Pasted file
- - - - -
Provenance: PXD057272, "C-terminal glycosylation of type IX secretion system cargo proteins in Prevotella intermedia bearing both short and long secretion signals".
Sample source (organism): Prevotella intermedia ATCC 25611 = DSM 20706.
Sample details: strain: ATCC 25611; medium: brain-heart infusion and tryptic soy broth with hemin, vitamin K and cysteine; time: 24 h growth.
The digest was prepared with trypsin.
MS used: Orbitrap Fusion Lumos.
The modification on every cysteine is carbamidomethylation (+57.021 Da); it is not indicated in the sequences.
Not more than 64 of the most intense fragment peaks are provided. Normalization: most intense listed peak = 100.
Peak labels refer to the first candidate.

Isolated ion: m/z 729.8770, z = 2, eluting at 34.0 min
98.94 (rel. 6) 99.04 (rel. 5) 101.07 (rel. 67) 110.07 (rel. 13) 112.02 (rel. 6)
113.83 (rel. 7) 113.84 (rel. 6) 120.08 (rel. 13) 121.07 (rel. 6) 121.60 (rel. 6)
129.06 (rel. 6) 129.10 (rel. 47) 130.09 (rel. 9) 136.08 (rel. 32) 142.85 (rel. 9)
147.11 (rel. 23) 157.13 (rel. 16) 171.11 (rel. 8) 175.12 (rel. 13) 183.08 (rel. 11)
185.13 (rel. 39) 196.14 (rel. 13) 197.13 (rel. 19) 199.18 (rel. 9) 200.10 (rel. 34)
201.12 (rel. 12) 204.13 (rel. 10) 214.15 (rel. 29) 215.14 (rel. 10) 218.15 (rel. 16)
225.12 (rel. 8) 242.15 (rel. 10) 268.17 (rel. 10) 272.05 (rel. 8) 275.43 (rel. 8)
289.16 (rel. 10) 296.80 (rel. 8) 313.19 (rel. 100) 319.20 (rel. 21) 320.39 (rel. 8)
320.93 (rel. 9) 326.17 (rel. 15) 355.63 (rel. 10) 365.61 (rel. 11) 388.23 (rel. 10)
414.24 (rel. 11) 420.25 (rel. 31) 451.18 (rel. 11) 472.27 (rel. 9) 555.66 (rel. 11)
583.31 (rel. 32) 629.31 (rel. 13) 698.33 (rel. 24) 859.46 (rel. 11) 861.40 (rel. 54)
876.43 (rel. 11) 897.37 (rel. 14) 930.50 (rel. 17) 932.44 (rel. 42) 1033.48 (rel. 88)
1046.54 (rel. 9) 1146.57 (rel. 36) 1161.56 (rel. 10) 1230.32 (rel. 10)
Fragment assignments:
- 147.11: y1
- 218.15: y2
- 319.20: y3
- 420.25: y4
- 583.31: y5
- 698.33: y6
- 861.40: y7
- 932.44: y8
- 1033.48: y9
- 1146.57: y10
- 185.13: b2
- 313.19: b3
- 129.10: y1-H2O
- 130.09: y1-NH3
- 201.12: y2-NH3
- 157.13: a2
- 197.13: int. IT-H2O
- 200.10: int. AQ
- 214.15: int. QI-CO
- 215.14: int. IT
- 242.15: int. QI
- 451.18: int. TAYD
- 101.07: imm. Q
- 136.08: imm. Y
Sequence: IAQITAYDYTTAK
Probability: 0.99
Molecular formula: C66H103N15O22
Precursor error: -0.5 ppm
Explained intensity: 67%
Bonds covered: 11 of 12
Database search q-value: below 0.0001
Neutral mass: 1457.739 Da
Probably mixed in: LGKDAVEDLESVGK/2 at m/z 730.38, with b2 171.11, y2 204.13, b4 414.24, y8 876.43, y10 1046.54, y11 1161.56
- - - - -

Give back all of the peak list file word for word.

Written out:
Provenance: PXD057272, "C-terminal glycosylation of type IX secretion system cargo proteins in Prevotella intermedia bearing both short and long secretion signals".
Sample source (organism): Prevotella intermedia ATCC 25611 = DSM 20706.
Sample details: strain: ATCC 25611; medium: brain-heart infusion and tryptic soy broth with hemin, vitamin K and cysteine; time: 24 h growth.
The digest was prepared with trypsin.
MS used: Orbitrap Fusion Lumos.
The modification on every cysteine is carbamidomethylation (+57.021 Da); it is not indicated in the sequences.
Not more than 64 of the most intense fragment peaks are provided. Normalization: most intense listed peak = 100.
Peak labels refer to the first candidate.

Isolated ion: m/z 729.8770, z = 2, eluting at 34.0 min
98.94 (rel. 6) 99.04 (rel. 5) 101.07 (rel. 67) 110.07 (rel. 13) 112.02 (rel. 6)
113.83 (rel. 7) 113.84 (rel. 6) 120.08 (rel. 13) 121.07 (rel. 6) 121.60 (rel. 6)
129.06 (rel. 6) 129.10 (rel. 47) 130.09 (rel. 9) 136.08 (rel. 32) 142.85 (rel. 9)
147.11 (rel. 23) 157.13 (rel. 16) 171.11 (rel. 8) 175.12 (rel. 13) 183.08 (rel. 11)
185.13 (rel. 39) 196.14 (rel. 13) 197.13 (rel. 19) 199.18 (rel. 9) 200.10 (rel. 34)
201.12 (rel. 12) 204.13 (rel. 10) 214.15 (rel. 29) 215.14 (rel. 10) 218.15 (rel. 16)
225.12 (rel. 8) 242.15 (rel. 10) 268.17 (rel. 10) 272.05 (rel. 8) 275.43 (rel. 8)
289.16 (rel. 10) 296.80 (rel. 8) 313.19 (rel. 100) 319.20 (rel. 21) 320.39 (rel. 8)
320.93 (rel. 9) 326.17 (rel. 15) 355.63 (rel. 10) 365.61 (rel. 11) 388.23 (rel. 10)
414.24 (rel. 11) 420.25 (rel. 31) 451.18 (rel. 11) 472.27 (rel. 9) 555.66 (rel. 11)
583.31 (rel. 32) 629.31 (rel. 13) 698.33 (rel. 24) 859.46 (rel. 11) 861.40 (rel. 54)
876.43 (rel. 11) 897.37 (rel. 14) 930.50 (rel. 17) 932.44 (rel. 42) 1033.48 (rel. 88)
1046.54 (rel. 9) 1146.57 (rel. 36) 1161.56 (rel. 10) 1230.32 (rel. 10)
Fragment assignments:
- 147.11: y1
- 218.15: y2
- 319.20: y3
- 420.25: y4
- 583.31: y5
- 698.33: y6
- 861.40: y7
- 932.44: y8
- 1033.48: y9
- 1146.57: y10
- 185.13: b2
- 313.19: b3
- 129.10: y1-H2O
- 130.09: y1-NH3
- 201.12: y2-NH3
- 157.13: a2
- 197.13: int. IT-H2O
- 200.10: int. AQ
- 214.15: int. QI-CO
- 215.14: int. IT
- 242.15: int. QI
- 451.18: int. TAYD
- 101.07: imm. Q
- 136.08: imm. Y
Sequence: IAQITAYDYTTAK
Probability: 0.99
Molecular formula: C66H103N15O22
Precursor error: -0.5 ppm
Explained intensity: 67%
Bonds covered: 11 of 12
Database search q-value: below 0.0001
Neutral mass: 1457.739 Da
Probably mixed in: LGKDAVEDLESVGK/2 at m/z 730.38, with b2 171.11, y2 204.13, b4 414.24, y8 876.43, y10 1046.54, y11 1161.56